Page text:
Even though the glory of the internet brings you this story and, most likely, a sizable chunk of the information you rely on to learn about your beloved Alabama Crimson Tide, the gold standard of football coverage has long been the daily newspaper.
The advent of the internet age has certainly transformed the print media’s role but its long legacy as the primary means of conveying information about the players, the coaches, the teams and the spectacle of the games themselves makes it a vital resource with even the most cursor glances into the past.
Thus the 1991 book Century of Champions: The Centennial History of Alabama Football is a unique tome in the collection of books chronicling the history of the Crimson Tide. It is a compendium of The Birmingham News’ coverage by of the state’s leading football program.
One of the more frustrating tendencies of former newspaper reporters compiling histories of the program is to simply dump their old articles in the copy. It's distracting from the narrative of the story itself and smacks of laziness. The difference here is the whole book is a collection of the old articles and the difference is crucial.
Within Century of Champions each piece is an independent tale but read cumulatively they give a unique perspective to the grand whole. It also means the book is an indispensable resource for anyone wanting to do research on the Alabama program.
The then-sports editor at the paper, Wayne Hester, is credited as author for assembling the collection and penning the introductions for each section. The real authors are credited as they are in the paper, with a byline. And it's a real treat to see how the sportswriters of days gone by would describe the contests. There's an unabashed favoritism and fetish for simile you just couldn't get away with in the newspapers today.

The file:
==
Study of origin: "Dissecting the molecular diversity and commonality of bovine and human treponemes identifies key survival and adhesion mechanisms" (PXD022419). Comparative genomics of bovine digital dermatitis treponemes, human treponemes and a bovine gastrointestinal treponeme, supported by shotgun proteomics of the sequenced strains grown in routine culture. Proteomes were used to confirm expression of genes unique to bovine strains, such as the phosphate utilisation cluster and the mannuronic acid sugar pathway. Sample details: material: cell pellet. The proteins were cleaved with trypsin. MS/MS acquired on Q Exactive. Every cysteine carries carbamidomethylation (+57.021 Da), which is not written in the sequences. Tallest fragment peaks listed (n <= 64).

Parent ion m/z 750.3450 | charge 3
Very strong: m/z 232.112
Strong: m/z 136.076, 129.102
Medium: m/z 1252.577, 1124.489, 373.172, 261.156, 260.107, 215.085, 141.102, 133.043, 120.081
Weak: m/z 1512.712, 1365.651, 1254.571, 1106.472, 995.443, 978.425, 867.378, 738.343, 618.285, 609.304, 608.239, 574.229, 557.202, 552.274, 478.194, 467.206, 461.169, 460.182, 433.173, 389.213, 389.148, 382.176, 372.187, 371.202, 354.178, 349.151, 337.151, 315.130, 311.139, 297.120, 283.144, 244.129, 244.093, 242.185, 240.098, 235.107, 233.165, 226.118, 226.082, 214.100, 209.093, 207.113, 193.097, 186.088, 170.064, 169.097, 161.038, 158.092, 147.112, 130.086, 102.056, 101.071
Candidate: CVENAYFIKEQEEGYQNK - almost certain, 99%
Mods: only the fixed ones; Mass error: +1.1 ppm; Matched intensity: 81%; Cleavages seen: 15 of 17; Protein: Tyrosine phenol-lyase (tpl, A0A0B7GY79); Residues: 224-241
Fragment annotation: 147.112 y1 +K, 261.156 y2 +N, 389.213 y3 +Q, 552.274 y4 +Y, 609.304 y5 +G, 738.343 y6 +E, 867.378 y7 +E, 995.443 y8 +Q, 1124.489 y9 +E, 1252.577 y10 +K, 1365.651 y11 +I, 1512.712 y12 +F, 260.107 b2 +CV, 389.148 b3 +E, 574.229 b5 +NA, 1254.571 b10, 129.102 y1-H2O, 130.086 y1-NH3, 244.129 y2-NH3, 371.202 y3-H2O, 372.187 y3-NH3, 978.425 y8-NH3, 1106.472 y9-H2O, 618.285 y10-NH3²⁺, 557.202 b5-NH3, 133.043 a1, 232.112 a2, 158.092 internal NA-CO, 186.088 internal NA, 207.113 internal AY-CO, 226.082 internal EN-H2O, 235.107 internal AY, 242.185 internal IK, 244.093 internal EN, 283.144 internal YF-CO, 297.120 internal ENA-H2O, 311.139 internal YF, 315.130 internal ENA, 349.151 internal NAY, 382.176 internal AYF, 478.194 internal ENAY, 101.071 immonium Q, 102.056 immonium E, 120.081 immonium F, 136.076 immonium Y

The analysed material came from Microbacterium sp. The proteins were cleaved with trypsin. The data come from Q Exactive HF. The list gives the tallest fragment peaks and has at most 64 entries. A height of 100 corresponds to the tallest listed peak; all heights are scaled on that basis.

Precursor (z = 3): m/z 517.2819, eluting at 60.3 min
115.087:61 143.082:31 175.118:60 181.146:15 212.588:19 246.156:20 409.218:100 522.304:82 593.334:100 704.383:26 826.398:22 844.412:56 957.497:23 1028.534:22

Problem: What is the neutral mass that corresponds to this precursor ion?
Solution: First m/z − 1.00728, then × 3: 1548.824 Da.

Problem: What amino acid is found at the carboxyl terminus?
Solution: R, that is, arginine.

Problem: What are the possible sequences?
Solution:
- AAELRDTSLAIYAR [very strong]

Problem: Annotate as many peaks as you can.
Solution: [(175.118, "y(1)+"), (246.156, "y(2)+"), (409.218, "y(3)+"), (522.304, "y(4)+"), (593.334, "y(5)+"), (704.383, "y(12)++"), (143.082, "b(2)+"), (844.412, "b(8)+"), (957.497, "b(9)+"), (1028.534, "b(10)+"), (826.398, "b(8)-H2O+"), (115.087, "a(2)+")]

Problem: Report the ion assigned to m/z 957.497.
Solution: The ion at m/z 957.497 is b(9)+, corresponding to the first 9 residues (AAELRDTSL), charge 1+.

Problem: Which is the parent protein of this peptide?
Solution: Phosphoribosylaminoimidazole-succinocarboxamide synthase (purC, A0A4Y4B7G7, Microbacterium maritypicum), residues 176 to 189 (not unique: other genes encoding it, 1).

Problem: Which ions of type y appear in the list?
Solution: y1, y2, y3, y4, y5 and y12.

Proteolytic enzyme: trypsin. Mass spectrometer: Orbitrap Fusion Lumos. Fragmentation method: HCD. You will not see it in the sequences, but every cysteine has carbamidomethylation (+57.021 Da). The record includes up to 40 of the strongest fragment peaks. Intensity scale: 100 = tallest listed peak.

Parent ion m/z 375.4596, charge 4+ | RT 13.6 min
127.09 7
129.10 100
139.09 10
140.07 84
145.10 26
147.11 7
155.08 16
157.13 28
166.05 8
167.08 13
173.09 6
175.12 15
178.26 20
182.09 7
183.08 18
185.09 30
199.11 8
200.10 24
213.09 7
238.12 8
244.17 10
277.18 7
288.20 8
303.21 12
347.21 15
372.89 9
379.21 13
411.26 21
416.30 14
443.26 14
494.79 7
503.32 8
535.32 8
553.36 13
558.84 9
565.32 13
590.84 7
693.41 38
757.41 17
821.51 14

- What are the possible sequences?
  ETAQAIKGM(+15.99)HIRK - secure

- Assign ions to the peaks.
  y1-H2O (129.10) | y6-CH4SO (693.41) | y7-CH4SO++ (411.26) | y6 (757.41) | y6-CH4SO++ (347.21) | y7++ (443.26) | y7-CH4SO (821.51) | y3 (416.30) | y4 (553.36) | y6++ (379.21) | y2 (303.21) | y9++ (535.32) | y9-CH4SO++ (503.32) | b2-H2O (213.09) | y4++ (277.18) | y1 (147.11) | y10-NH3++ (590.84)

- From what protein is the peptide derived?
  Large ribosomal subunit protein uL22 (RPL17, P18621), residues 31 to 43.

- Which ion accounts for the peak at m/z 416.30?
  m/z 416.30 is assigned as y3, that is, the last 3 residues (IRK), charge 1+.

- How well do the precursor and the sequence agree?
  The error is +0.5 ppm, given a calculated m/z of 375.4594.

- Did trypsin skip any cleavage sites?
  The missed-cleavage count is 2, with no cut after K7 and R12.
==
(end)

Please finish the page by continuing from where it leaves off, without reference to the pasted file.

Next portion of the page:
"The boys from Tuscaloosa went into the game with the heady scent of Orange blossoms but emerged four quarters later with the sweet fruits of victory," Zip Newman opined after the devastating 61-6 win over Syracuse in the 1953 Orange Bowl.
"No old ghosts roamed Legion Field on Saturday, nor ancient whammies, and the Orange of Tennessee was the color that couldn't," wrote Benny Marshall after the 1961 victory over the Volunteers.
Century of Champions also includes Marshall's column calling Furman Bisher out for the hack of a journalist he was, is and shall ever be. I'm amazed the piece had the restraint it did because the Atlanta Journal and its amoral hirelings certainly never showed any. Furman Bisher, I feel obligated to add, is an asshat.
There are a lot of episodes in the history of Alabama football that have be retold ad nasueum. One of the best parts about Century of Champions is being able to go back and read that first account back when it was still novel and new. Sometimes you can get a little bit of that feeling of what it must have felt to read these stories the days after the games - when you had listened to the contest on the radio or television.
There's a smidgen of that feeling you get when you transition from "I can't believe it!" to the knowledge the events transpired and are permanent and indubitable. In some cases that's an ineffably grand thing and in others... well, it still not fun to talk about. But in every case it’s important to remember.
Next week: Bear's Boys